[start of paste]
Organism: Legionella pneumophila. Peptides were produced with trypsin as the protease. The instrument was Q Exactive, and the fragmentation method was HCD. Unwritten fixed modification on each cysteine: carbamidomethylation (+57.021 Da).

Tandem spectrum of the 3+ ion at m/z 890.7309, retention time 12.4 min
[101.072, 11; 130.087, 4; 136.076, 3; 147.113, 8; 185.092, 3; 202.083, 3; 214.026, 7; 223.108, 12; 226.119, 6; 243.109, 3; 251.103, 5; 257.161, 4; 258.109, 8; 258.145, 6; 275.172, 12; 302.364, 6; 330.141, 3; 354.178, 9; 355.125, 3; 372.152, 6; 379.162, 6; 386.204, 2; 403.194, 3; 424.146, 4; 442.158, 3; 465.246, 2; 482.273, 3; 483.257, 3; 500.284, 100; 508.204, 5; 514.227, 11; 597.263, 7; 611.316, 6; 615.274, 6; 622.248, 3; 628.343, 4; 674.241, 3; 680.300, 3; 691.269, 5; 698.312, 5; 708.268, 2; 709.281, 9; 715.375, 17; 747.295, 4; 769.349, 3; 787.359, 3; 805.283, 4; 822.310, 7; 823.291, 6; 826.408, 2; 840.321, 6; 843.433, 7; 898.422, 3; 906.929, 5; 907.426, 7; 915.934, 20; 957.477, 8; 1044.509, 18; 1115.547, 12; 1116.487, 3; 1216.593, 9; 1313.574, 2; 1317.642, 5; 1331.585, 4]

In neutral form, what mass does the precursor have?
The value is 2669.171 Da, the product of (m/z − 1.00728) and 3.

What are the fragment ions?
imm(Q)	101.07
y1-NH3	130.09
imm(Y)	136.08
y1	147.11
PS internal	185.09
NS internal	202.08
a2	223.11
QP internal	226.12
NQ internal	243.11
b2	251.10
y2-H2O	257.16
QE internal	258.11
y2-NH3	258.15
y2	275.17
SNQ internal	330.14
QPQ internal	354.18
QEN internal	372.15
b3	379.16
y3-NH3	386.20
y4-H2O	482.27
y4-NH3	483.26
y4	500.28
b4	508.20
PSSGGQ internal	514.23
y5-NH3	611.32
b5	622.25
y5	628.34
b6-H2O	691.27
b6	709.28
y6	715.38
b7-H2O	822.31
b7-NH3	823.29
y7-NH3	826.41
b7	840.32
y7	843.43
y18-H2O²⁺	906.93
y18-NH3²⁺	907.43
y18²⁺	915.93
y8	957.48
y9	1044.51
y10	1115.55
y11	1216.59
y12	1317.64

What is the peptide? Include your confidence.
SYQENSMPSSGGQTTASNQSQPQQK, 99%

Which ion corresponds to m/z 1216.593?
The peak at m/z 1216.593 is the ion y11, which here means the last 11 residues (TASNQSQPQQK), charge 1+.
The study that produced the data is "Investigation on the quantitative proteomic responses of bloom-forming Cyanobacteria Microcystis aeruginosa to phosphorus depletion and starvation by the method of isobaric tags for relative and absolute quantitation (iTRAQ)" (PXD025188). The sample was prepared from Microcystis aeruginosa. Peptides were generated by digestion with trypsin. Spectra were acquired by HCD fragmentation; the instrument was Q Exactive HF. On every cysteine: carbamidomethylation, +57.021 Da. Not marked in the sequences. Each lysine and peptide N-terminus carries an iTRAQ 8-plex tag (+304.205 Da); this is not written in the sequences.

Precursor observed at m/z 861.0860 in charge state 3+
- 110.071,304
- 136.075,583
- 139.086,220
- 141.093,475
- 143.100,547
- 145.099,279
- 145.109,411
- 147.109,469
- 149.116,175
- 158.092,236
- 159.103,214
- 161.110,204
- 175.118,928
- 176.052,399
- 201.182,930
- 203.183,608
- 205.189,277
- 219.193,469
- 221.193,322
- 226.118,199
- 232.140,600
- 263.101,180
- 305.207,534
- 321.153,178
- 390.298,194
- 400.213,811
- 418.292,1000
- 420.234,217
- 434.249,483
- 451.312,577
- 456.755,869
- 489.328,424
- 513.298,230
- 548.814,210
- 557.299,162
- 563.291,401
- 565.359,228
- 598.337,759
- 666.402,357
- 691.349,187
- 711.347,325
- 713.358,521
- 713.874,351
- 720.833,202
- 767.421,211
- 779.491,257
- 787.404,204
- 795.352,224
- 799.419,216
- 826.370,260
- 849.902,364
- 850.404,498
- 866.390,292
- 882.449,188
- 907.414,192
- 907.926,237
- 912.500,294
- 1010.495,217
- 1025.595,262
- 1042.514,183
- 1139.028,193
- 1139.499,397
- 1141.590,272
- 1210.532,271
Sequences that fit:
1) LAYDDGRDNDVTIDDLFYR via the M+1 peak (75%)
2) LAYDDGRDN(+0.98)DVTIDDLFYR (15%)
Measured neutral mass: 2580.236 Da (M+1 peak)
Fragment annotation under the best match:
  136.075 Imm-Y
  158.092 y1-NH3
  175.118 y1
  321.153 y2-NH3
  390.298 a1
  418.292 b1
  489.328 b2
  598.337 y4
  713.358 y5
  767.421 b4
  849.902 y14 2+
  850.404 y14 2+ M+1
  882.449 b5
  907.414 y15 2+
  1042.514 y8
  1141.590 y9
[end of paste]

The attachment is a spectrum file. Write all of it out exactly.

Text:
Organism: Legionella pneumophila. Peptides were produced with trypsin as the protease. The instrument was Q Exactive, and the fragmentation method was HCD. Unwritten fixed modification on each cysteine: carbamidomethylation (+57.021 Da).

Tandem spectrum of the 3+ ion at m/z 890.7309, retention time 12.4 min
[101.072, 11; 130.087, 4; 136.076, 3; 147.113, 8; 185.092, 3; 202.083, 3; 214.026, 7; 223.108, 12; 226.119, 6; 243.109, 3; 251.103, 5; 257.161, 4; 258.109, 8; 258.145, 6; 275.172, 12; 302.364, 6; 330.141, 3; 354.178, 9; 355.125, 3; 372.152, 6; 379.162, 6; 386.204, 2; 403.194, 3; 424.146, 4; 442.158, 3; 465.246, 2; 482.273, 3; 483.257, 3; 500.284, 100; 508.204, 5; 514.227, 11; 597.263, 7; 611.316, 6; 615.274, 6; 622.248, 3; 628.343, 4; 674.241, 3; 680.300, 3; 691.269, 5; 698.312, 5; 708.268, 2; 709.281, 9; 715.375, 17; 747.295, 4; 769.349, 3; 787.359, 3; 805.283, 4; 822.310, 7; 823.291, 6; 826.408, 2; 840.321, 6; 843.433, 7; 898.422, 3; 906.929, 5; 907.426, 7; 915.934, 20; 957.477, 8; 1044.509, 18; 1115.547, 12; 1116.487, 3; 1216.593, 9; 1313.574, 2; 1317.642, 5; 1331.585, 4]

In neutral form, what mass does the precursor have?
The value is 2669.171 Da, the product of (m/z − 1.00728) and 3.

What are the fragment ions?
imm(Q)	101.07
y1-NH3	130.09
imm(Y)	136.08
y1	147.11
PS internal	185.09
NS internal	202.08
a2	223.11
QP internal	226.12
NQ internal	243.11
b2	251.10
y2-H2O	257.16
QE internal	258.11
y2-NH3	258.15
y2	275.17
SNQ internal	330.14
QPQ internal	354.18
QEN internal	372.15
b3	379.16
y3-NH3	386.20
y4-H2O	482.27
y4-NH3	483.26
y4	500.28
b4	508.20
PSSGGQ internal	514.23
y5-NH3	611.32
b5	622.25
y5	628.34
b6-H2O	691.27
b6	709.28
y6	715.38
b7-H2O	822.31
b7-NH3	823.29
y7-NH3	826.41
b7	840.32
y7	843.43
y18-H2O²⁺	906.93
y18-NH3²⁺	907.43
y18²⁺	915.93
y8	957.48
y9	1044.51
y10	1115.55
y11	1216.59
y12	1317.64

What is the peptide? Include your confidence.
SYQENSMPSSGGQTTASNQSQPQQK, 99%

Which ion corresponds to m/z 1216.593?
The peak at m/z 1216.593 is the ion y11, which here means the last 11 residues (TASNQSQPQQK), charge 1+.
The study that produced the data is "Investigation on the quantitative proteomic responses of bloom-forming Cyanobacteria Microcystis aeruginosa to phosphorus depletion and starvation by the method of isobaric tags for relative and absolute quantitation (iTRAQ)" (PXD025188). The sample was prepared from Microcystis aeruginosa. Peptides were generated by digestion with trypsin. Spectra were acquired by HCD fragmentation; the instrument was Q Exactive HF. On every cysteine: carbamidomethylation, +57.021 Da. Not marked in the sequences. Each lysine and peptide N-terminus carries an iTRAQ 8-plex tag (+304.205 Da); this is not written in the sequences.

Precursor observed at m/z 861.0860 in charge state 3+
- 110.071,304
- 136.075,583
- 139.086,220
- 141.093,475
- 143.100,547
- 145.099,279
- 145.109,411
- 147.109,469
- 149.116,175
- 158.092,236
- 159.103,214
- 161.110,204
- 175.118,928
- 176.052,399
- 201.182,930
- 203.183,608
- 205.189,277
- 219.193,469
- 221.193,322
- 226.118,199
- 232.140,600
- 263.101,180
- 305.207,534
- 321.153,178
- 390.298,194
- 400.213,811
- 418.292,1000
- 420.234,217
- 434.249,483
- 451.312,577
- 456.755,869
- 489.328,424
- 513.298,230
- 548.814,210
- 557.299,162
- 563.291,401
- 565.359,228
- 598.337,759
- 666.402,357
- 691.349,187
- 711.347,325
- 713.358,521
- 713.874,351
- 720.833,202
- 767.421,211
- 779.491,257
- 787.404,204
- 795.352,224
- 799.419,216
- 826.370,260
- 849.902,364
- 850.404,498
- 866.390,292
- 882.449,188
- 907.414,192
- 907.926,237
- 912.500,294
- 1010.495,217
- 1025.595,262
- 1042.514,183
- 1139.028,193
- 1139.499,397
- 1141.590,272
- 1210.532,271
Sequences that fit:
1) LAYDDGRDNDVTIDDLFYR via the M+1 peak (75%)
2) LAYDDGRDN(+0.98)DVTIDDLFYR (15%)
Measured neutral mass: 2580.236 Da (M+1 peak)
Fragment annotation under the best match:
  136.075 Imm-Y
  158.092 y1-NH3
  175.118 y1
  321.153 y2-NH3
  390.298 a1
  418.292 b1
  489.328 b2
  598.337 y4
  713.358 y5
  767.421 b4
  849.902 y14 2+
  850.404 y14 2+ M+1
  882.449 b5
  907.414 y15 2+
  1042.514 y8
  1141.590 y9